She was like a sponge when it came to soaking up every experience and opportunity. She truly experienced life in a way that very few sighted/hearing people ever dream of doing. She was awarded the Presidential Medal of Freedom by President Lyndon B. Johnson on Spet. 14, 1964 and was elected to the National Women’s Hall of Fame at the New York World’s Fair in 1965.

She died on June 1, 1968.

*facts from Wikipedia.org

My inspiration: Helen Keller

by Myiesha J, Duff (Hueytown, AL) | March 8, 2013

My Sister-in-Law, Danielle
My Sister in Law Danielle

I chose Helen Keller because she was the first person that I heard about that was deaf and blind.

There was a young lady in my church, when I was younger, that was deaf and I thought she was special. She could not hear or speak clearly but she was so smart and the way that she was able to communicate with her hands was fascinating to me.

Shortly after this initial experience, my class saw the Keller story one day at school. I may have been the only person in the class that was paying attention but I was so amazingly captivated by the entire storyline and her life.

After seeing the Keller story, I asked the girls from my church to teach me how to sign. They began a process that has continued for many years now almost 11 years.

Recently, I got married to a wonderful man and he has a sister that was tragically caught in a house fire and along with her ability to walk and move independently, she lost her sight.

My bachelors degree is in Elementary Education, so my heart’s desire is to teach, not just children, but people. The more I spend time with my sister in law, the more I want to do something to help her.

Learning sign language and finding out about the history of sign language and the foundations on the deaf culture have given me yet another inspiration….to help my sister in law create a milestone for people in similar situations and further her ability to communicate.

Helen Keller: A Present Just Waiting to be Unwrapped

by Kristen R. (Oregon) | April 9, 2010

Deaf History and Culture is something that not many people take the time to think about. However, very important lessons can be learned from these past mistakes and achievements. To me, Helen Keller is one of the most important people in Deaf History because she simply never gave up, and her story encourages others to not give up either.

When she was still a toddler, her parents lost hope. After taking her to see every specialist, every person that could even have a theory as to how to cure her or educate her, they believed that it simply couldn’t be done. She grew up as a wild child, with no manners and no form of communication, except for one “word” that she had made up; she would touch her cheek as a sign that she wanted her mother. Indeed, she lived a very spoiled, lonely life in the years before Annie Sullivan came to give her life.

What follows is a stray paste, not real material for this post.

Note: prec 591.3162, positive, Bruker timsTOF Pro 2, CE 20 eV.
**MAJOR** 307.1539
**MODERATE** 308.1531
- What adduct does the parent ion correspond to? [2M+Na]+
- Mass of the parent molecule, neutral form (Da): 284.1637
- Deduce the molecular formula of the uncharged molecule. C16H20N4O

When Helen was a child, it was as though she was locked in a room with no light and no one else, and could not get out. Annie Sullivan gave her the key to unlock the door, and it was only a matter of time before she opened it and came out into the light. Once Helen was “accessible”, she was eager for knowledge, devouring everything that came within reach, and imperiously demanding from Annie a name for everything.

This thirst for knowledge and acceptance never stopped. Although Helen wasn’t the first deaf-blind person to be educated, she was the first to graduate from college–an accomplishment she performed with high honors. In time, she proved to everyone that she was just like everyone else, and had potential inside.

Keller is a true role model, someone to be looked up to not just by the deaf-blind community, or even the disabled community in general, but by everyone. No matter what you have going against you, graduate from life with high honors.

The Strength To Rise Above Disabilities

by Heather (Platteville, Colorado) | March 8, 2013

Helen Keller is my favorite famous deaf-blind person in history. She has so many gifts and strengths, they obviously outnumber her disabilities. Her gifts place a large shadow over all her disabilities. Despite her background, she found the honor, courage, strength, and wisdom to rise above her disabilities. However, I do not view her disabilities as disabilities, but as gifts. I view them as road bumps and opportunities to push the human spirit to grow and learn.

If we look at Keller’s life, she had challenges to overcome. However, without these challenges we would not know her as the wonderfully gifted woman we do today. She became blind and deaf as an infant only having seventeen months of hearing. Once she encountered a caring teacher, Anne Sullivan, she was able to begin her journey to rise to her full potential. All she required on her journey was support and a translator because of her impairment. We can learn from her story that with some encouragement, motivation, and an opportunity we all can do and learn all of our hearts desires. The human spirit is not limited by our abilities, disabilities, or the people around us. The human spirit is only limited by not having dreams and the courage to follow our hearts.

A Greater Sense of Life

by Thomas Forlano (Denver, Colorado) | March 31, 2013

Several people come to mind when considering who has most impacted me from the Deaf community and history. Evelyn Glennie, for example, has contributed her rich understanding of sound and listening. And I cannot forget Marlee Matlin’s character showing what the ocean waves sound like in Children of a Lesser God, attesting to the idea that there is more to listening than hearing.

Helen Keller, however, has had the most influence on me. I first read Story of My Life in 2006. What strikes me from Keller’s narrative is her total engagement with the world- its natural beauty and its humanity. She reached a level of intimacy and knowledge about the world that not only reflected her undying passion for learning, but also her spiritual connection to life. In listening to her describe nature, for example, I hear her ability to “see” and “hear” so much more than the average person.